Five sentenced to death in Bangladesh for gang-rape

Updated 16 Oct 2020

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Female activists and students take part in a torch procession demanding women's safety and justice for rape victims in Dhaka on October 14. — Reuters
Female activists and students take part in a torch procession demanding women's safety and justice for rape victims in Dhaka on October 14. — Reuters

DHAKA: A Bangladesh court sentenced five men to death on Thursday for the 2012 gang-rape of a 15-year-old girl, amid growing public anger over rampant sexual violence.

The sentence was handed down in the northern district of Tangail by a special tribunal set up to deal with cases of abuse against women and children.

Prosecutor Nasim Ahmed said the victim’s boyfriend took her to a riverside where she was raped by him and two friends. Two others helped them.

“All five were found guilty and have been sentenced to death,” Ahmed said.

It was the first conviction since the government of Prime Minister Sheikh Hasina this week introduced the death penalty for rape.

Gang-rape already carried the death sentence, but rape by a single offender had previously been punishable only by life imprisonment.

Last week demonstrations broke out across the country after harrowing footage of a group of men stripping and attacking a woman went viral on social media.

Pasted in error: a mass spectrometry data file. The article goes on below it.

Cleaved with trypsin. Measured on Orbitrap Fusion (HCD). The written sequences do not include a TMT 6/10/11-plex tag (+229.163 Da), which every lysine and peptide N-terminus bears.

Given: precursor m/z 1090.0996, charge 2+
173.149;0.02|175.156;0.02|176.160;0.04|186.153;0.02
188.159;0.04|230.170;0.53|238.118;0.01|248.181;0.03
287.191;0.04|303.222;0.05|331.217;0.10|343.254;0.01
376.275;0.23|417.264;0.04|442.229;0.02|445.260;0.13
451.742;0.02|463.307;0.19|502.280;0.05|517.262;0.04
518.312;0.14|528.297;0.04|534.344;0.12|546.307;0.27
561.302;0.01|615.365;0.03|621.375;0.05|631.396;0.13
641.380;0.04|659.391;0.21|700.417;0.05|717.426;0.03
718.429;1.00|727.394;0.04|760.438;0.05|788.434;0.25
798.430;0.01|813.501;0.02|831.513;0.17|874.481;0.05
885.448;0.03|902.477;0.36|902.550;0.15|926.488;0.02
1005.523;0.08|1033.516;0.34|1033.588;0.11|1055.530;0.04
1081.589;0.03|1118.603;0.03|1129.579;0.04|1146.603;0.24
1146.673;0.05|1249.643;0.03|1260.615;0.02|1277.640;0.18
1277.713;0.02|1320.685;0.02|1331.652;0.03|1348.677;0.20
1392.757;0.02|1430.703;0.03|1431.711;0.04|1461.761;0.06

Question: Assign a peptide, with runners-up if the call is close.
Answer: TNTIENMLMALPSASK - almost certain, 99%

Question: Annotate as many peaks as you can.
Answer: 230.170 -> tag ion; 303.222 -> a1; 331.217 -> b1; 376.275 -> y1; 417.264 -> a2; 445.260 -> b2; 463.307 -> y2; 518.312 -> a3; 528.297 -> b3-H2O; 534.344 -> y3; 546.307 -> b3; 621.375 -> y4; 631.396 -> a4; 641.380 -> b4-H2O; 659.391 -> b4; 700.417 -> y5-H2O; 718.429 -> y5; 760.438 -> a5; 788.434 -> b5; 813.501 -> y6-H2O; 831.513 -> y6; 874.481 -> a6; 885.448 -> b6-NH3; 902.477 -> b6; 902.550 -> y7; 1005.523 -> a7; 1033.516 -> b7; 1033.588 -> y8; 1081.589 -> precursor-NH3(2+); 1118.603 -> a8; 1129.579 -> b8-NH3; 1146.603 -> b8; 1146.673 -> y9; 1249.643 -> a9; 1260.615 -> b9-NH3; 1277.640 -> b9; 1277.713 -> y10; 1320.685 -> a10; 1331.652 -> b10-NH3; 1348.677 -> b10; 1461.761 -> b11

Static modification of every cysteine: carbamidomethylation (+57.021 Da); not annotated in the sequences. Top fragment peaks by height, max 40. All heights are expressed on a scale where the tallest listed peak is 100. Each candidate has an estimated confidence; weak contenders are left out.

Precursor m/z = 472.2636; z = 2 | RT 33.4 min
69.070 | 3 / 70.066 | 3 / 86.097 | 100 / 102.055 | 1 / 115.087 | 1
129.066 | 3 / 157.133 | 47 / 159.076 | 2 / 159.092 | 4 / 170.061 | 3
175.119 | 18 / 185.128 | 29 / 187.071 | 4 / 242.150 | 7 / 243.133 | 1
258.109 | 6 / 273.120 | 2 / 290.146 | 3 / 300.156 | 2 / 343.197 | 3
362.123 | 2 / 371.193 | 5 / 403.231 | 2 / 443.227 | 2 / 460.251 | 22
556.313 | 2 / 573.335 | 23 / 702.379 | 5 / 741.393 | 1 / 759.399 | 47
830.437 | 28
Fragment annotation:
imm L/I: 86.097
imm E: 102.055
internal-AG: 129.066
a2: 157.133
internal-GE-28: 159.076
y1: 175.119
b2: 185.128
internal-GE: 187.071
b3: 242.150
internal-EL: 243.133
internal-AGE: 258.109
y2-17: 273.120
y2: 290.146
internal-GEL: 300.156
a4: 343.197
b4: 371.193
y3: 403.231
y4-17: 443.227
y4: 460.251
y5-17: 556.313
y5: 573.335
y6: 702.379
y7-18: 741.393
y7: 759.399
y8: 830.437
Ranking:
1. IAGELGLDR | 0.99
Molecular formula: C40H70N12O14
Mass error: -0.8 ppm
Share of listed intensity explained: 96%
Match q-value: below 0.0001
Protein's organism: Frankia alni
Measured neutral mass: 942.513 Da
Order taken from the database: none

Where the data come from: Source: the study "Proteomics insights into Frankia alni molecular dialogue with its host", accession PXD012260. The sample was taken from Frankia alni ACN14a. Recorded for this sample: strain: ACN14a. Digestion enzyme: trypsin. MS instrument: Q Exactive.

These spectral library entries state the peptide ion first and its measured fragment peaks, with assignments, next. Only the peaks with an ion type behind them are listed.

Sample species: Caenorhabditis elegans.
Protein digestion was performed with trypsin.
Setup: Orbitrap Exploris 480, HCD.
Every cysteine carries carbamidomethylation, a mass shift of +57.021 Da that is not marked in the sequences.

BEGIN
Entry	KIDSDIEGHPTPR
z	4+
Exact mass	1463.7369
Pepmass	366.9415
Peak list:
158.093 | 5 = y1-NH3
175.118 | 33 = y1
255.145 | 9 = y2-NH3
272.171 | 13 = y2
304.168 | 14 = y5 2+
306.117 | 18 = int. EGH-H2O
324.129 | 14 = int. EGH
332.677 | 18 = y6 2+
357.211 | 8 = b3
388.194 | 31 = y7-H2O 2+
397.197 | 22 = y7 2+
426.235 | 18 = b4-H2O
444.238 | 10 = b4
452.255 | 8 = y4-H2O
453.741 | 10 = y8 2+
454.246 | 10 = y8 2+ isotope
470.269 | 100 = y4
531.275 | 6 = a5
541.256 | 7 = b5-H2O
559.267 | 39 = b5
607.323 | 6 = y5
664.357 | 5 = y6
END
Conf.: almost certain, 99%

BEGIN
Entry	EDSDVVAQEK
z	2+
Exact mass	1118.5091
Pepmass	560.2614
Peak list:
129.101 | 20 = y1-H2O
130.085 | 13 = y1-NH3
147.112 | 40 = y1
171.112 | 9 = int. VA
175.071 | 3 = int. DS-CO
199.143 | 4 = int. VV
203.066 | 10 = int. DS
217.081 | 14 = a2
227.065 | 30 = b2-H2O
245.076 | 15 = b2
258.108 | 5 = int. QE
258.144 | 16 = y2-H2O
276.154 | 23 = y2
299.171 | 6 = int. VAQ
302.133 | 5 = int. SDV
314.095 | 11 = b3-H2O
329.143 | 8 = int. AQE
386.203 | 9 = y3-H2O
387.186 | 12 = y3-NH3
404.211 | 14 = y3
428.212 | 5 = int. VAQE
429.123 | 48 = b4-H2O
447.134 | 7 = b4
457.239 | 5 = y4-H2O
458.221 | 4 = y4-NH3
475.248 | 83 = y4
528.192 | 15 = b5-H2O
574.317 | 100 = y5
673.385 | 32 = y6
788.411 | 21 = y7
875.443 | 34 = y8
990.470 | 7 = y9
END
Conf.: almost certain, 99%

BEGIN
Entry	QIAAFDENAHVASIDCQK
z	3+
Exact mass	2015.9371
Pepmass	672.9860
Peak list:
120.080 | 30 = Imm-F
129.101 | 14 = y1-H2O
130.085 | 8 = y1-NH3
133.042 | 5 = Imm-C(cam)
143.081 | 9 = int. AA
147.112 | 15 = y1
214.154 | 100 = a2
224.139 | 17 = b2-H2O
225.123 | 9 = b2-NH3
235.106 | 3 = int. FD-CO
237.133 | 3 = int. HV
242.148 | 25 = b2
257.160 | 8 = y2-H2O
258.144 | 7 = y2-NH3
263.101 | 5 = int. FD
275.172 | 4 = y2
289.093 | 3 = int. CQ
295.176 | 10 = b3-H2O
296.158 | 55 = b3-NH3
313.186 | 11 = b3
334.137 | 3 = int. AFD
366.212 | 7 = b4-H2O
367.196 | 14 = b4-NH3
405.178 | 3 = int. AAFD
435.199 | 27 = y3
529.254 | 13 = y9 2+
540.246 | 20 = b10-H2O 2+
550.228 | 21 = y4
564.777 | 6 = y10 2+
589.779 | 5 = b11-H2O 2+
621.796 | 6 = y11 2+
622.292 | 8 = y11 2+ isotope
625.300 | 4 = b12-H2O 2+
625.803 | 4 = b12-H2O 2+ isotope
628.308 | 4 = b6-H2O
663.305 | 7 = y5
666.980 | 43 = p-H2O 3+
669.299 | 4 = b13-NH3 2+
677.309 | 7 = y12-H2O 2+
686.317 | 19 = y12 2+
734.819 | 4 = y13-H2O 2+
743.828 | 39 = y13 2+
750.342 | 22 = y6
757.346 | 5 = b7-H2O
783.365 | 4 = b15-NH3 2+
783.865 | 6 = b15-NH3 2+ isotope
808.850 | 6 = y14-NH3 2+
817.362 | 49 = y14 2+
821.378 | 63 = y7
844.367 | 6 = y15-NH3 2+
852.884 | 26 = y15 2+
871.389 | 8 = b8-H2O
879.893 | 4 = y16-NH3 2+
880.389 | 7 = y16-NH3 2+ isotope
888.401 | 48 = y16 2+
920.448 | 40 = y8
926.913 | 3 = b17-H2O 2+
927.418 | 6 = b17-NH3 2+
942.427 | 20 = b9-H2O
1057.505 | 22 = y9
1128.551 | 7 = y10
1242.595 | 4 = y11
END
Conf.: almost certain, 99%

National anger over the issue has been simmering since last month, when members of the ruling party’s student wing were arrested and charged in a separate gang-rape case.

Protesters in the capital and elsewhere have demanded stiffer punishments, faster trials and an end to what they see as a culture of impunity for sex crimes.

Only around three per cent of rape cases end in convictions.

At least 208 cases of gang-rape were reported in the first nine months of this year, according to Ain o Salish Kendra, a local rights group.

Bangladesh has hanged 23 people since 2013, while at least another 1,718 are on death row.

Rights activists have criticised the introduction of the death sentence for rape, saying it will not reduce violence against women.

“This regressive step is a fig leaf that deflects attention from the lack of real action to address the appalling brutality faced by so many Bangladeshi women,” Amnesty International said.

“Executions perpetuate violence, they don’t prevent it,” he said.

Published in Dawn, October 16th, 2020